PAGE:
Dr. Terri Francis (U Chicago 2004, English) researches Josephine Baker and Afrosurrealism.

Currently, Professor Francis works at Indiana University. She has taught at the University of Pennsylvania (Cinema Studies) and was an Associate Professor at  Yale University in the Film Studies Program and the Department of African American Studies.

Francis’s forthcoming book The Cinematic Josephine Baker excavates how Baker pioneered her defining role in African American cinema, playing characters she neither authored, in a conventional sense, nor fully controlled, while tracing critical issues of type, image and genre.

In autumn 2014, sx salon, published “Unexpected Archives: More Locations of Caribbean Film.” Her discussion section on Caribbean film archives came about because, Professor Francis writes, “I wanted to read about Caribbean film in ways I had not seen yet or do not hear about enough. Because film sits between the commercial and the artisanal, exploitative and expressive, we need studies of Caribbean film that take account of such vicissitudes. With this collection we begin the work of not only recovering but also reimagining the parameters of the missing archives of the Caribbean’s transnational history with motion pictures.”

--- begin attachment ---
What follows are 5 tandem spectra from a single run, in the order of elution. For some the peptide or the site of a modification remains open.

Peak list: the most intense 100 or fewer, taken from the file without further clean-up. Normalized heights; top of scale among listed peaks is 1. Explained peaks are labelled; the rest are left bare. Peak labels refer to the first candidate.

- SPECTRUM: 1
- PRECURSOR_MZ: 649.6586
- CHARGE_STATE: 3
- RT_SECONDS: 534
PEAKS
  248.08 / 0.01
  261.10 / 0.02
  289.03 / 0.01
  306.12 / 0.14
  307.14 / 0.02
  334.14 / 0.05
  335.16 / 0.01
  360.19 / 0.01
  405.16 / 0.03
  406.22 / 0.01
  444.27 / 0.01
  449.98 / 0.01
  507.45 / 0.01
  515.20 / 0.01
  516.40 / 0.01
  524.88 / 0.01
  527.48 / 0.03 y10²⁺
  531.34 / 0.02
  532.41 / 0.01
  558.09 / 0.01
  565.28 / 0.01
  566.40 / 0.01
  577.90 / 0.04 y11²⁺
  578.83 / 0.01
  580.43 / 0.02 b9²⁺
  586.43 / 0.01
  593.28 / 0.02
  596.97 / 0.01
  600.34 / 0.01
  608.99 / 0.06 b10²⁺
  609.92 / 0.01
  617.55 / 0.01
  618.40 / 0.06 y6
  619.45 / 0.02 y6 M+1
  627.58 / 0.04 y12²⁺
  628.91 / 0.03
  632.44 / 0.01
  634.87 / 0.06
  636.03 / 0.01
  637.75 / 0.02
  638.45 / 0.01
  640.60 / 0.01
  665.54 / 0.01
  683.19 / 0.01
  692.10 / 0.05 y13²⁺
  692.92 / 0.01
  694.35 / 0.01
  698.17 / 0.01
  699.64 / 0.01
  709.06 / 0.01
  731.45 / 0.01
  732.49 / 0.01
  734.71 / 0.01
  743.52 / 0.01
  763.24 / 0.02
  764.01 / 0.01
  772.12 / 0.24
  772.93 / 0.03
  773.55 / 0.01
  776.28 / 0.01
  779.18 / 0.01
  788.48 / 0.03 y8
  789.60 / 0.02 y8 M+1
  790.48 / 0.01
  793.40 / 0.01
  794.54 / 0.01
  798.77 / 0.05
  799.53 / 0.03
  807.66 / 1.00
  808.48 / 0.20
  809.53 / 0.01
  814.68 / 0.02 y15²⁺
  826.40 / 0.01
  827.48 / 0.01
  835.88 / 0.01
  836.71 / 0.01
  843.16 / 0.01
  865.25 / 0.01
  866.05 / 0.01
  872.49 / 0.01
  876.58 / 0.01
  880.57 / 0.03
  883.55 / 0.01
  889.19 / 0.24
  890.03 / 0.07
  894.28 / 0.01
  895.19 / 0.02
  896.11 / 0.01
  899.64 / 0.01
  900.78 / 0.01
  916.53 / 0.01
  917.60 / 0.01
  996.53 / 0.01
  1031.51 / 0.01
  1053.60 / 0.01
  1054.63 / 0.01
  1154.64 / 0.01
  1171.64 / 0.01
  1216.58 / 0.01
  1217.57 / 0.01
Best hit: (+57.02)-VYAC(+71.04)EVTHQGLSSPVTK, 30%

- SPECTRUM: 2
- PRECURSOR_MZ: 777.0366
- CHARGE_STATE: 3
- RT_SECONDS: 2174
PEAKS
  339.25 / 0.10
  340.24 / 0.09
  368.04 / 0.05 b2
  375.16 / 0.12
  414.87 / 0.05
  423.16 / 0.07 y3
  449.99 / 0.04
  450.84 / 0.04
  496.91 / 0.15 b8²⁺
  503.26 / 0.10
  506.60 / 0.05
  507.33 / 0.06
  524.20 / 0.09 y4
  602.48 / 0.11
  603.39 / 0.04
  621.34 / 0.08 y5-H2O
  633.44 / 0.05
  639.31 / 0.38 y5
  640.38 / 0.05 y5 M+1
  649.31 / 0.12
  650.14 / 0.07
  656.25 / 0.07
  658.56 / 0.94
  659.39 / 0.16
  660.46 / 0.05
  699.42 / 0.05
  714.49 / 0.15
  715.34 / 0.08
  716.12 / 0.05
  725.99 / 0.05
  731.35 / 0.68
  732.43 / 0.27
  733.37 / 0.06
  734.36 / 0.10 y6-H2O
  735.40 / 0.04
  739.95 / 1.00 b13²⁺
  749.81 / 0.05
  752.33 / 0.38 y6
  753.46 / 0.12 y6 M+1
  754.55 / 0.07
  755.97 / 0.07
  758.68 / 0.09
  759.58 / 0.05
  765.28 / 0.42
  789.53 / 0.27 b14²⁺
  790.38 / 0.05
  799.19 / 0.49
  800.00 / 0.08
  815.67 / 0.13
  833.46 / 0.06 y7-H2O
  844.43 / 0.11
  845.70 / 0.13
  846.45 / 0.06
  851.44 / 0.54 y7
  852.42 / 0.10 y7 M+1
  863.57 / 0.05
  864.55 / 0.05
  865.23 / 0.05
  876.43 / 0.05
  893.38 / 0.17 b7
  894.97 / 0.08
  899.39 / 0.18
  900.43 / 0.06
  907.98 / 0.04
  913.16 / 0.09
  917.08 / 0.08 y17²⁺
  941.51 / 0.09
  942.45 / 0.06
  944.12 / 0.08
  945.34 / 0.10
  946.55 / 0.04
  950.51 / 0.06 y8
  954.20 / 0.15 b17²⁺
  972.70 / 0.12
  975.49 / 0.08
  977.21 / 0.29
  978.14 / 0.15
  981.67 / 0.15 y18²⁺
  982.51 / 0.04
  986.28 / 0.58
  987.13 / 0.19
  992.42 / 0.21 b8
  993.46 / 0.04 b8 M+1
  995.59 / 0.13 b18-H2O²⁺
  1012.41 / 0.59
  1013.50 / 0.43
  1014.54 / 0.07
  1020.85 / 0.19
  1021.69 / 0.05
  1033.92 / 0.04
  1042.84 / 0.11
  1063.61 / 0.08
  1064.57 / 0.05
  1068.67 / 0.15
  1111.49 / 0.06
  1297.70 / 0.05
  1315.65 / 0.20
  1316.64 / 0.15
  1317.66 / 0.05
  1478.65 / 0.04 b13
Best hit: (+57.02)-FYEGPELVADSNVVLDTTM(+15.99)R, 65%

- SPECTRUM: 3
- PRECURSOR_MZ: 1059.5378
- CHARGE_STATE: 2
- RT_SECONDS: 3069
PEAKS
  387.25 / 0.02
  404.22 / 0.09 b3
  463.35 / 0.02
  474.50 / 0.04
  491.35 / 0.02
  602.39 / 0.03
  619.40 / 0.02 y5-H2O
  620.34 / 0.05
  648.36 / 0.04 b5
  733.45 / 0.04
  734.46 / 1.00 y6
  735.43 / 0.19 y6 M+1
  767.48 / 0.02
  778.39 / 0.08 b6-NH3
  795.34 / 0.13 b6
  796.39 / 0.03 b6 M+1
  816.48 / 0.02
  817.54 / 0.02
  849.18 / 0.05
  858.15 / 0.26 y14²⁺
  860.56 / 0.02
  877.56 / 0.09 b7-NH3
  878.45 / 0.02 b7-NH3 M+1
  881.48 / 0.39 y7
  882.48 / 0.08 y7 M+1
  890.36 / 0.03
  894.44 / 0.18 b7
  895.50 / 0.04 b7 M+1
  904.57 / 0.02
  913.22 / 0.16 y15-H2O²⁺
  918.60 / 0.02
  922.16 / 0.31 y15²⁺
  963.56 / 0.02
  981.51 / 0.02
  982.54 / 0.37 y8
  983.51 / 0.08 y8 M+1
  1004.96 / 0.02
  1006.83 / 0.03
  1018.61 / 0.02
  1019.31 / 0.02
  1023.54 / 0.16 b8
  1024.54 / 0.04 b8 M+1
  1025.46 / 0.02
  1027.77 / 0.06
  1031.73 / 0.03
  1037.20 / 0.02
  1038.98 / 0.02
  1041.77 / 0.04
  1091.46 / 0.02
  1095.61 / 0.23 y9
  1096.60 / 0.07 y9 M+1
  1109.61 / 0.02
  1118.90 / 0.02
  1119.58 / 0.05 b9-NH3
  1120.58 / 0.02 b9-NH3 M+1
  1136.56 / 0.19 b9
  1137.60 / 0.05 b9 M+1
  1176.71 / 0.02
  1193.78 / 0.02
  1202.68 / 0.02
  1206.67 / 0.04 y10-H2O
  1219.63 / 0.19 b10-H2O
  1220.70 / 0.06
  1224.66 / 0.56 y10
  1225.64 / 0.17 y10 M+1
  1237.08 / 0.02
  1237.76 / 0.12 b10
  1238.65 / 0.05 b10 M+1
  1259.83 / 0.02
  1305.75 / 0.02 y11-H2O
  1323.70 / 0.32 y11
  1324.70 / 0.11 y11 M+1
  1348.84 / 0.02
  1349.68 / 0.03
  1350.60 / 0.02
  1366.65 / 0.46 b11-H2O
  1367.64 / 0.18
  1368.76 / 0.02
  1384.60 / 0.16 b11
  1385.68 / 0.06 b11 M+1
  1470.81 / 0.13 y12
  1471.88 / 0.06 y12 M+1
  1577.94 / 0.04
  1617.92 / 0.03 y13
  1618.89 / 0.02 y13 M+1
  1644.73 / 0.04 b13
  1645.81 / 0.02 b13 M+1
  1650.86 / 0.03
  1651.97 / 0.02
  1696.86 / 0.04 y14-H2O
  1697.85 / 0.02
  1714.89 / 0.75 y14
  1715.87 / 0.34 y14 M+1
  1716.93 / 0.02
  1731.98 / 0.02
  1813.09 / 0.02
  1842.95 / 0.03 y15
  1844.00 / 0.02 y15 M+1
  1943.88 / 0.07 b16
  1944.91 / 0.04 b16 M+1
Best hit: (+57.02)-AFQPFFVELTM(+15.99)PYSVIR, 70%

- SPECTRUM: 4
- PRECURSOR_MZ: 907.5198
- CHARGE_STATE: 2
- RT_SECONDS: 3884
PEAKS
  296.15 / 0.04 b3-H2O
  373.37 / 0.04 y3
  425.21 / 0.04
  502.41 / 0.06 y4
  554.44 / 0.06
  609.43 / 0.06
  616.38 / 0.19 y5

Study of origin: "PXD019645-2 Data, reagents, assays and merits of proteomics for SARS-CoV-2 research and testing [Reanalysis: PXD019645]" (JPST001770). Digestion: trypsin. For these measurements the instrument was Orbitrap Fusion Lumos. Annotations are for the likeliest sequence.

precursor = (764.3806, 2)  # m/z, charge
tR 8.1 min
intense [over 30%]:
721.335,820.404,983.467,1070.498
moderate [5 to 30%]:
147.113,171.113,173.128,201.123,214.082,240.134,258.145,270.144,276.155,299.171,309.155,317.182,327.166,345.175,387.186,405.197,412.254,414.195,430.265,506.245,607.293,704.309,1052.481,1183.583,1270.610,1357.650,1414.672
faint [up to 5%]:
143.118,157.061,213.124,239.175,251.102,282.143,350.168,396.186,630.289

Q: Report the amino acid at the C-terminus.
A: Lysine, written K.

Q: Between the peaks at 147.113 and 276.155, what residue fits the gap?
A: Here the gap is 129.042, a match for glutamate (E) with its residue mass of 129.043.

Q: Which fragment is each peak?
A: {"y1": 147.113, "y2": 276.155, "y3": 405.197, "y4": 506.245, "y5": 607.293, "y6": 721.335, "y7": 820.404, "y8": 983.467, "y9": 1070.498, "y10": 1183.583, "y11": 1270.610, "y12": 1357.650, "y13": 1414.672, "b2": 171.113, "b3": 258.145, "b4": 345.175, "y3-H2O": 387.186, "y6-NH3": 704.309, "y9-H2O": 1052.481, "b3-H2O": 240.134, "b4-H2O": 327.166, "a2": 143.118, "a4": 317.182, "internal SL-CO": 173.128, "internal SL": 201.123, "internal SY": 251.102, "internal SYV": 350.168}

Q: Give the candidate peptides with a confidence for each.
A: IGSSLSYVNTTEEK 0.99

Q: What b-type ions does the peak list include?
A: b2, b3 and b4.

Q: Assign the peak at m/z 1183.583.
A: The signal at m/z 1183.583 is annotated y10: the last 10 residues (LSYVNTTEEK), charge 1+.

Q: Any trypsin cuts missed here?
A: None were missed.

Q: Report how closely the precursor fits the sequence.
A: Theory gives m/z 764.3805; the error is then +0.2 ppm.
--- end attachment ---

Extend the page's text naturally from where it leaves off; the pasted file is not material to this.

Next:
Professor Francis guest edited a close-up on Afrosurrealism in Film/Video for Black Camera’s  2013 fall issue. Inspired by Amiri Baraka’s term “Afrosurreal Expressionism” and grounded in the histories of surrealism, the American avant-garde and African American cinemas, this issue sheds much needed light on the rarely seen experimental, absurd and whimsical dimensions of filmmaking and thought in African Diaspora cinemas.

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Click here for my CV.